Great Yarmouth History

James Paget - St Bartholemews

James Paget left Great Yarmouth in 1834 after securing a training place at St. Batholemews Hospital in London. His elder brother George was also at St. Batholemews and he went on to pursue a successful career as a Physician which is another story which will be pursued at another time.

James' intention was to pursue a career as a Surgeon but his training course at St. Batholemews did not include surgery. Surgical places were few and very expensive to procure. Medical students in the early nineteenth century were not closely supervised which allowed James to pursue his interest in surgery. As a first year student James made a remarkable discovery. He noted some white specks in the muscle of a cadaver he was dissecting. Upon microscope examination he found them to be small, encapsulated worms, later named Trichina spiralis by the British anatomist and palaeontologist Richard Owen who at the time was erroneously credited with this discovery. This was the first demonstration of Trichinosis in man. This worm can be transferred from pigs to humans and if this condition is untreated it can lead to death in about ten days. Ensuring that the meat of the pig is properly cooked kills the worm and ensures it deadly effects were/are nullified. This was an important discovery which had obvious public health implications.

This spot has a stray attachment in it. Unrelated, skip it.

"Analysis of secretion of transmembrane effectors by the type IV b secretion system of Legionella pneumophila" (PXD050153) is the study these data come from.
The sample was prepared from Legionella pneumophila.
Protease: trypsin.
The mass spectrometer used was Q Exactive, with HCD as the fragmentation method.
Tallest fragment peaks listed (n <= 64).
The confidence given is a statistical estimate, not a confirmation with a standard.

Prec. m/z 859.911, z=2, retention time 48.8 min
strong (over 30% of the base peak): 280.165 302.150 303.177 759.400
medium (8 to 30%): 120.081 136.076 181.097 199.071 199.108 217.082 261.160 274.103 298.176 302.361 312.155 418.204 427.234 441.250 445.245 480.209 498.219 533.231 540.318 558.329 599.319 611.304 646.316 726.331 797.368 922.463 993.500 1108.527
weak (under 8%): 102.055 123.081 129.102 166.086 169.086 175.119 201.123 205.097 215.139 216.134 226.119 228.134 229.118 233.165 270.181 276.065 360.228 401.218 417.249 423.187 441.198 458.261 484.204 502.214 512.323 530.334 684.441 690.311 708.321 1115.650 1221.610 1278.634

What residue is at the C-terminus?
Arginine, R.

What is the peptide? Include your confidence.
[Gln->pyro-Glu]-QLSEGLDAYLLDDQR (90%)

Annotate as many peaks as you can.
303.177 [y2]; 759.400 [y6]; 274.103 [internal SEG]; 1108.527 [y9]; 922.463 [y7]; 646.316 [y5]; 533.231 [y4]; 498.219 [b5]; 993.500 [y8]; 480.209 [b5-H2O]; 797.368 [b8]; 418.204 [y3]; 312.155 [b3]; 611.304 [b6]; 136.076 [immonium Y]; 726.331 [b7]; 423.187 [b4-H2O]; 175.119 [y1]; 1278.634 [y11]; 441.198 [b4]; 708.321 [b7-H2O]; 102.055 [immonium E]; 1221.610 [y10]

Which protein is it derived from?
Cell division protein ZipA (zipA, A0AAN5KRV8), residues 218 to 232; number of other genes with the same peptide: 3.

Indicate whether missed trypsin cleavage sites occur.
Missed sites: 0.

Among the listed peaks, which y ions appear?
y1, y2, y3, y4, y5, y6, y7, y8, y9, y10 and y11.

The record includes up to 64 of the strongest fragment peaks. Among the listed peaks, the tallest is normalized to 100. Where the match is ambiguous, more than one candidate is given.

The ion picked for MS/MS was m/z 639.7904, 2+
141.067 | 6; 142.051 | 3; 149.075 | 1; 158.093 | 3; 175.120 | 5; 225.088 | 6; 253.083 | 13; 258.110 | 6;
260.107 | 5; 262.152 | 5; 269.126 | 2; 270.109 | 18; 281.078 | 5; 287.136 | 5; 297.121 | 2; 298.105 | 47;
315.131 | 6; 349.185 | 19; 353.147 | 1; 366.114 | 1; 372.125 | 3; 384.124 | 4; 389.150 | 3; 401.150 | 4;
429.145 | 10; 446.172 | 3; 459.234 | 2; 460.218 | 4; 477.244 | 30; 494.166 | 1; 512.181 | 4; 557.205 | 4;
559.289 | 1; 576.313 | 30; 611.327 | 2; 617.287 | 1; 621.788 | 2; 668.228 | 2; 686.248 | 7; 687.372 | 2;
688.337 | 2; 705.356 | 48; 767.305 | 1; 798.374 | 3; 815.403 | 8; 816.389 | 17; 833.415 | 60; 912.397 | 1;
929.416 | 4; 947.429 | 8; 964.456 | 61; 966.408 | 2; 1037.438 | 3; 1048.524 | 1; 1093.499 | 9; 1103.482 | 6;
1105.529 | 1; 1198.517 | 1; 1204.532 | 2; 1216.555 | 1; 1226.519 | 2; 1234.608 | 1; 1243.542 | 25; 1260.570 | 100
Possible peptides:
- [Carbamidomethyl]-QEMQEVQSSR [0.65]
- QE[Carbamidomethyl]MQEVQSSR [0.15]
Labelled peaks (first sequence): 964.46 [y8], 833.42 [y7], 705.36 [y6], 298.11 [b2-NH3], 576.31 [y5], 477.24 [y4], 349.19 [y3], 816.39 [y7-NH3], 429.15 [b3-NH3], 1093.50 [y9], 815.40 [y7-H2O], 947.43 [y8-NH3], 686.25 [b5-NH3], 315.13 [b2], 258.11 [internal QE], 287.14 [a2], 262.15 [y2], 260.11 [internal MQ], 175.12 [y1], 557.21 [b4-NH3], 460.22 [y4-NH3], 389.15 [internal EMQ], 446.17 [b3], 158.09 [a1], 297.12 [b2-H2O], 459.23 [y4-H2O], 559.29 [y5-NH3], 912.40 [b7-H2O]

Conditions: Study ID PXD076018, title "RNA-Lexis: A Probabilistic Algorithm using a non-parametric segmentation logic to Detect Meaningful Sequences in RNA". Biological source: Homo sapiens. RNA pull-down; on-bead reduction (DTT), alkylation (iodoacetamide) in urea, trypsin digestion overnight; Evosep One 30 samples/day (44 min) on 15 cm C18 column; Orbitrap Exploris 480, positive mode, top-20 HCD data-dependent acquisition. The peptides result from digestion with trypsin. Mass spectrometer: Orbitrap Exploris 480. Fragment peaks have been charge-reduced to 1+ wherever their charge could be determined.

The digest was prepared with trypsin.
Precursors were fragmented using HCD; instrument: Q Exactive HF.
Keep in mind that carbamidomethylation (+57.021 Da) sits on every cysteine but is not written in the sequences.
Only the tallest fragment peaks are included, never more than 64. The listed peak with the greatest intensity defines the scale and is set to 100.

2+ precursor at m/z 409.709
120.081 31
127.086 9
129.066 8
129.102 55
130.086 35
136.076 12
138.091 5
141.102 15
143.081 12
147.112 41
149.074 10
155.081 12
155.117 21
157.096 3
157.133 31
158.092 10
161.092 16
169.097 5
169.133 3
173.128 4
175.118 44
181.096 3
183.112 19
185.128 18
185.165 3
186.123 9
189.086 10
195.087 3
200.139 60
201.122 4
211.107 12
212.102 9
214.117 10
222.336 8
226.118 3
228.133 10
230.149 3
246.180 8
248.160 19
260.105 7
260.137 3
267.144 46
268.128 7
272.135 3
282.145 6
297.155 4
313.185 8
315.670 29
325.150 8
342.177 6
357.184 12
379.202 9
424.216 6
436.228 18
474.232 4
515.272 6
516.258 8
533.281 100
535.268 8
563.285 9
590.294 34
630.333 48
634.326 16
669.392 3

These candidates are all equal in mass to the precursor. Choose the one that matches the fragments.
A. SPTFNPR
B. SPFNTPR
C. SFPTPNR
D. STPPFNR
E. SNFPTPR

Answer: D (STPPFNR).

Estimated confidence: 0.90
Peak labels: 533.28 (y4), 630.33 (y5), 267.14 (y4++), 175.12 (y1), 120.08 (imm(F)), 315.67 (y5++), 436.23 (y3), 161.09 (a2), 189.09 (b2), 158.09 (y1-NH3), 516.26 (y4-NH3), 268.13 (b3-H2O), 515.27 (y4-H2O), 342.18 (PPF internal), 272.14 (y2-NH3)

His first two years at St. Batholemews saw him win many accolades for his academic achievements which culminated in May 1836 with his graduation from the College of Surgeons, becoming a member of the Royal College of Surgeons the same year. However lack of money was a constant concern. His medical practice never generated an income sufficient to keep him so he had to take on other jobs to augment his income. He managed to keep himself by writing for medical journals, and preparing the catalogues of the Hospital Museum and of the Pathological Museum of the Royal College of Surgeons a post in which he was responsible for procuring bodies and performing dissections.

James became the first Warden of St. Bartholemews College when it was founded. He was now living within the walls of the hospital and was supervising the thirty students resident at the College. James was also managing the finances and the general affairs of the College. During this period his physiological lectures at St Bartholomew's College were the chief cause of the rise in the fortunes of the college which by 1843 had descended to a low point.